•  the provider’s previous experience (or lack of experience) with identity theft; and
  •  identification of potential red flags.

A red flag is a pattern, practice, or specific activity indicating the possibility of identity theft. Typical medical identity theft warning signs concerning health care providers include:

  •  records showing medical treatment that is inconsistent with the patient’s history;
  • suspicious documents, such as a forged insurance card;
  •  a patient who has an insurance number but not a card or documentation; and
  •  unusual billing patterns.

After conducting an initial risk assessment, the Red Flags Rule requires health care providers to establish a formal, written identity theft program. Many health care providers may need to modify existing policies and procedures for protecting the privacy and security of health information. For instance, the Red Flags Rule requires health care providers to identify a “red flags manager.” A health care provider may choose to expand the scope of a privacy, security, or compliance officer to include new red flags responsibilities instead of establishing an entirely new position.
The Red Flags Rule requires four basic elements to be present in an identity theft program. They are

  • identify relevant red flags of identity theft and incorporate those into the program;
  • detect of red flags in connection with the customer accounts;
  •  respond appropriately, commensurate with the degree of risk posed, to any red flags detected by the health care provider so identity theft will be mitigated and prevented; and
  •  ensure the program is updated periodically, taking into account changes in circumstances.

While an identity theft program must have these four elements, like the Health Insurance Portability and Accountability Act (HIPAA), the Red Flags Rule gives health care providers flexibility to design an appropriate identity theft prevention program for the provider’s size, complexity, and unique circumstances.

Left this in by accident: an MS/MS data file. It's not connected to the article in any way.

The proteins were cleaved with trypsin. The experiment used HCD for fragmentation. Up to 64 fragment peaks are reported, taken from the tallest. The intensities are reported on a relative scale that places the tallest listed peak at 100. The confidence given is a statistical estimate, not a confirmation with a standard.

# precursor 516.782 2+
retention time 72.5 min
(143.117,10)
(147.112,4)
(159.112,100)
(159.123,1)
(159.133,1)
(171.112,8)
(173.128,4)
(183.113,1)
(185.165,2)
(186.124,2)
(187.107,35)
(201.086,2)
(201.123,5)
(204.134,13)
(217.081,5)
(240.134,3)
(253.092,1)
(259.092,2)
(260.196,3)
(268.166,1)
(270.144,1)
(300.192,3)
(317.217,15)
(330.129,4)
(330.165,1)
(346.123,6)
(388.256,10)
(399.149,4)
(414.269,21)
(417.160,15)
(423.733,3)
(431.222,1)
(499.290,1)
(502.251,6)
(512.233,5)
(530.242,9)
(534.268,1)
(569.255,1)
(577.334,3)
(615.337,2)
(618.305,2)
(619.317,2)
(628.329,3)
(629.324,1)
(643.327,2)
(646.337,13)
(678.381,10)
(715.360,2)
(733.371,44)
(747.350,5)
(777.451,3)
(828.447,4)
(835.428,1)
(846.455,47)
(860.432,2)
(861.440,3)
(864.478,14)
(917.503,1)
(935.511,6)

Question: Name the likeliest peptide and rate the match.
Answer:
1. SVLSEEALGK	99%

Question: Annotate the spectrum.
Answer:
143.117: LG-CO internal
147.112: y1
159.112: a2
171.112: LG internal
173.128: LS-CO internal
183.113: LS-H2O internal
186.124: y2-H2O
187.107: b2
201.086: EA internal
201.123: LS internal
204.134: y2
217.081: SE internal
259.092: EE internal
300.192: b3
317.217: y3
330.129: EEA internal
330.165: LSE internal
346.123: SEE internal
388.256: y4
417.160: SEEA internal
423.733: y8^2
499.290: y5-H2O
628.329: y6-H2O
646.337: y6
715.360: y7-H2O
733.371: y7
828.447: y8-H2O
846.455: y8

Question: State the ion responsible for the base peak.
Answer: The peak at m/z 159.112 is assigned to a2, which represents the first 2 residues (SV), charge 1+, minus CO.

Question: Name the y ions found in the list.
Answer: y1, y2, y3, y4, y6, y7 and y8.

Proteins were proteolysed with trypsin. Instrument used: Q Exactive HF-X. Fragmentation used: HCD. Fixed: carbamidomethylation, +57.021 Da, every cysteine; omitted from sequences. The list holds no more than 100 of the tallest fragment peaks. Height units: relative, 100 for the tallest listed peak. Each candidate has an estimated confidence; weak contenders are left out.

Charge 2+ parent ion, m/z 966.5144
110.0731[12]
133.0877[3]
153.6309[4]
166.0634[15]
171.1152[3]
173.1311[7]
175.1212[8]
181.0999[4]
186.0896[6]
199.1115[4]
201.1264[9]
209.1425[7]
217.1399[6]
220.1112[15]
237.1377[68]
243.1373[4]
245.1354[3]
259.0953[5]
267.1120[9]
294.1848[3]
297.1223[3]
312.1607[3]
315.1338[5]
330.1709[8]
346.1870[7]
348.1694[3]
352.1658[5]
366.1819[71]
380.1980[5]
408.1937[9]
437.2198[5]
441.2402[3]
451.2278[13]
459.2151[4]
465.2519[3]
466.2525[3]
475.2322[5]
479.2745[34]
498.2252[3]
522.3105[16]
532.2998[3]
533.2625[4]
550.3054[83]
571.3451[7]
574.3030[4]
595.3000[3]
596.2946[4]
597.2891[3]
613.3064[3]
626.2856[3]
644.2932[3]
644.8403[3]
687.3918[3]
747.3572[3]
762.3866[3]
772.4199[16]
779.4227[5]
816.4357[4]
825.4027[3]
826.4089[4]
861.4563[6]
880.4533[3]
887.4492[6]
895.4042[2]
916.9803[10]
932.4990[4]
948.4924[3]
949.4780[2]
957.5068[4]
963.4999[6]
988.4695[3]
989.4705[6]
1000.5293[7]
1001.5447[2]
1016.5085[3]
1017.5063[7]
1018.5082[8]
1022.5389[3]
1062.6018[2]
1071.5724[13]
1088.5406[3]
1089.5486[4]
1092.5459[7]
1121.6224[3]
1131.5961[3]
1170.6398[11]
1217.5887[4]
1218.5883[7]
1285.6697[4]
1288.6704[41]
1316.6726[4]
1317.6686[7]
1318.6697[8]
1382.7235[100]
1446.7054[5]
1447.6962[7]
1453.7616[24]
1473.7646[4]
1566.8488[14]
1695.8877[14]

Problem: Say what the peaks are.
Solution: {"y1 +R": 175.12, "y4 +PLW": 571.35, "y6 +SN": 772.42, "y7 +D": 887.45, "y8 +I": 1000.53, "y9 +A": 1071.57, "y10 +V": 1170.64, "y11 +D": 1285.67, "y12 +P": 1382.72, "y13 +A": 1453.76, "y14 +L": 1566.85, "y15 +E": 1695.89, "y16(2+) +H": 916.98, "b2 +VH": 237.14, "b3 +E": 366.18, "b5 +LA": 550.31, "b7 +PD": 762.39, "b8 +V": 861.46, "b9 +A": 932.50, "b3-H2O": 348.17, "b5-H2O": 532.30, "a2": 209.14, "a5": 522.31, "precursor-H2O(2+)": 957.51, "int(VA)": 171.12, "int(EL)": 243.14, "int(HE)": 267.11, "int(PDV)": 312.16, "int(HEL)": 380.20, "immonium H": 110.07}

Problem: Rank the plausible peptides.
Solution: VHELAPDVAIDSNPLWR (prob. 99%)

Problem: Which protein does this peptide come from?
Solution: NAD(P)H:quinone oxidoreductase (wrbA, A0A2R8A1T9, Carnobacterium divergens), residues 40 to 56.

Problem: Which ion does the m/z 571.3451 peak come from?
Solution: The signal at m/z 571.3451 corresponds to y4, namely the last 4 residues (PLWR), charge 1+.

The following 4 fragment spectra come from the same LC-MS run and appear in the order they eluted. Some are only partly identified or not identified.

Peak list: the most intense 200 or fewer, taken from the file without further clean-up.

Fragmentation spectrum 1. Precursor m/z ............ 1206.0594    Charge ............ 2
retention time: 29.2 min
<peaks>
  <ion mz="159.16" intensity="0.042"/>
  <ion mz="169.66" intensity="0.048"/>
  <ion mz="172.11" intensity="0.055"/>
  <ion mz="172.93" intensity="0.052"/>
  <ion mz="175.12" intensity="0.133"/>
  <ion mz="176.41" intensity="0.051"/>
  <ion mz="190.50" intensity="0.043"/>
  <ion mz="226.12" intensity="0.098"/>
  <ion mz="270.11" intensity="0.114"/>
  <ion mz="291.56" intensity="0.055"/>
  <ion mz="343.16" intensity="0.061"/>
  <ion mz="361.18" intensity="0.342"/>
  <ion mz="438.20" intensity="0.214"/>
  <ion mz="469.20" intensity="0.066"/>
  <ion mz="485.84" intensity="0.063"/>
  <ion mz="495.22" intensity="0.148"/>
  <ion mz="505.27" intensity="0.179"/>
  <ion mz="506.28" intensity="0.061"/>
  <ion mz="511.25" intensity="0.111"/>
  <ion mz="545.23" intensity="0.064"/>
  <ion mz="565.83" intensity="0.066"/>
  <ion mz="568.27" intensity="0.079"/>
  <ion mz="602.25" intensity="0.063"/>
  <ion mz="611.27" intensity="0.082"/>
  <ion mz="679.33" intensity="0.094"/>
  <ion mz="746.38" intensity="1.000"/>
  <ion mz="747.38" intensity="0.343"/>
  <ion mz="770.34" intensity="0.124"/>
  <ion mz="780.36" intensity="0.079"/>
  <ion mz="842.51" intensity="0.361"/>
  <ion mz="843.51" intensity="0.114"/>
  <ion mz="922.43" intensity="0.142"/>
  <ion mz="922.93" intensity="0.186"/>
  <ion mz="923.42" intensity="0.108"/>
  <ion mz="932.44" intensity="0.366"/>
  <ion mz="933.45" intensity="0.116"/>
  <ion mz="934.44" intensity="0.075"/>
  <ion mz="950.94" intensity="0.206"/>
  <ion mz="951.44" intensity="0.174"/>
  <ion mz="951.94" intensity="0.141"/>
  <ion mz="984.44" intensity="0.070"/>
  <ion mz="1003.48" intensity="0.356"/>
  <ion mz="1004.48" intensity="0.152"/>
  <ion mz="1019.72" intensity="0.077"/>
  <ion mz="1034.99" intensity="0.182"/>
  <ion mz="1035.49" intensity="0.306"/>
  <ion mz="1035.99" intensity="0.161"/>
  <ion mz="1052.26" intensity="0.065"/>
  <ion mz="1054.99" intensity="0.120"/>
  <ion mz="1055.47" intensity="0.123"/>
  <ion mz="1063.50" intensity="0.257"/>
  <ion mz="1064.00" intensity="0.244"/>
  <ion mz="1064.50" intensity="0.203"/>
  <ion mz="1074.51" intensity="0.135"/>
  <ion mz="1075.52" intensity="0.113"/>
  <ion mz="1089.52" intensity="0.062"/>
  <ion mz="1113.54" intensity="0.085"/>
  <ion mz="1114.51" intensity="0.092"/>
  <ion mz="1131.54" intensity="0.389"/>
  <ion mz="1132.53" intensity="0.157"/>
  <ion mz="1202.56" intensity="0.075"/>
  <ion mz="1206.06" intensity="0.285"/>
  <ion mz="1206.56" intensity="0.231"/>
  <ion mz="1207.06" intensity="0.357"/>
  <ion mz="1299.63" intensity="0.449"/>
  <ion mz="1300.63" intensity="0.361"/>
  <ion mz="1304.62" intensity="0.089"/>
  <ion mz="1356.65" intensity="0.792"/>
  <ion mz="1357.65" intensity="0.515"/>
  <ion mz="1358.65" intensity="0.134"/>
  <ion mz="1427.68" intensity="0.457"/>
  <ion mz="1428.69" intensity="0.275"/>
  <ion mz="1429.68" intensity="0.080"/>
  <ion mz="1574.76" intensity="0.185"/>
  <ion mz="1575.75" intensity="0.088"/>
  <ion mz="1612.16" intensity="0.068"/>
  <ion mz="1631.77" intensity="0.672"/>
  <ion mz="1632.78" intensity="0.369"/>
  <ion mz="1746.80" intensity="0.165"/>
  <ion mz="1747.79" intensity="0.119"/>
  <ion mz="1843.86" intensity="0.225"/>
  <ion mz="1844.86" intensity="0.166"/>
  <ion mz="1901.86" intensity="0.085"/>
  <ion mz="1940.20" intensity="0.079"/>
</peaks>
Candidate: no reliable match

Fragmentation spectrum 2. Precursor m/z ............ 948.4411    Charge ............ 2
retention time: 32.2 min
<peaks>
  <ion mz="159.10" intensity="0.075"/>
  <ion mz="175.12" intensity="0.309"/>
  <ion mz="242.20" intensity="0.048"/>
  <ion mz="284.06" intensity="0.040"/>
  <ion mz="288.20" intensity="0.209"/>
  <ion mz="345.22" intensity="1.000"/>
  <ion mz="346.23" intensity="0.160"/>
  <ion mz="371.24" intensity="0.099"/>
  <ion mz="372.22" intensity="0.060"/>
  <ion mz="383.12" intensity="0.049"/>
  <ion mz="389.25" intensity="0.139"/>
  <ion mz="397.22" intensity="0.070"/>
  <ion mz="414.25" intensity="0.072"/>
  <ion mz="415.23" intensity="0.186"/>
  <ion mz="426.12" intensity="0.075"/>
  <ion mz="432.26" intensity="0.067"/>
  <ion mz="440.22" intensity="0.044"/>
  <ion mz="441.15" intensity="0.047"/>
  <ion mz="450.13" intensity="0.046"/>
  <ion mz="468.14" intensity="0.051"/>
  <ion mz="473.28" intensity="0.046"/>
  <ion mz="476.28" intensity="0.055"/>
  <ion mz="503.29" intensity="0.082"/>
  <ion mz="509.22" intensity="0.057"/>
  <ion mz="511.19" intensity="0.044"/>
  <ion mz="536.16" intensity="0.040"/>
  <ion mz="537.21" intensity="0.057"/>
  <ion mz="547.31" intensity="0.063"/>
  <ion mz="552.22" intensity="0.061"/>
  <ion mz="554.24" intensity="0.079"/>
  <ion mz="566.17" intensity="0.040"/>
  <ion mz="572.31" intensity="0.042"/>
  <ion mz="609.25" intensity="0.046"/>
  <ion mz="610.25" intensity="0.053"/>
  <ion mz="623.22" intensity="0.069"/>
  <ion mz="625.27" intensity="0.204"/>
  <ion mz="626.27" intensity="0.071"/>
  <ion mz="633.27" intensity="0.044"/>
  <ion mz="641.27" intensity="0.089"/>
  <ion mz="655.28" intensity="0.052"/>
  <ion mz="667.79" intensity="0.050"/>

Once the health care provider completes a risk assessment and finalizes a program, the provider’s board of directors, an appropriate board’s committee, or designated senior level manager must formally adopt the program. The provider must train staff to effectively implement the program and to periodically update the program. The Red Flags Rule also contains an explicit requirement that an annual report (or a more frequent report) be prepared for the board or a designated senior level management employee evaluating the effectiveness of the Red Flags program. The report should address identity theft risks when opening covered accounts and any significant identity theft incidents for existing covered accounts, management’s response, and any recommendations for material changes to the program.
Target Medical Identity Theft
The Red Flags Rule may have other significance to health care providers besides identify theft to patient’s financial accounts. Health care providers also need to be aware of medical identify theft, as issued in 72 Fed. Reg. 63,727 (Nov. 9, 2007). The consequences of theft and misuse of health care records can be as severe as the theft of an individual’s financial records. Medical identity theft causes not only financial difficulties but has the potential to cause physical harm to its victims. Given the increasing economic and government pressure on health care providers to adopt electronic billing and medical records systems over the past decade, health care providers have become a target-rich environment for identify theft criminals. A health care provider’s best practices should include instituting a program to guard against identity theft and protect the provider and patients.
The Red Flags Rule requires creditors to develop an identity theft prevention program tailored to their unique situation. Given the rule’s requirements and the penalties for noncompliance, health care providers are advised to contact an attorney to assist with Red Flags Rule compliance requirements by the May 1, 2009 deadline.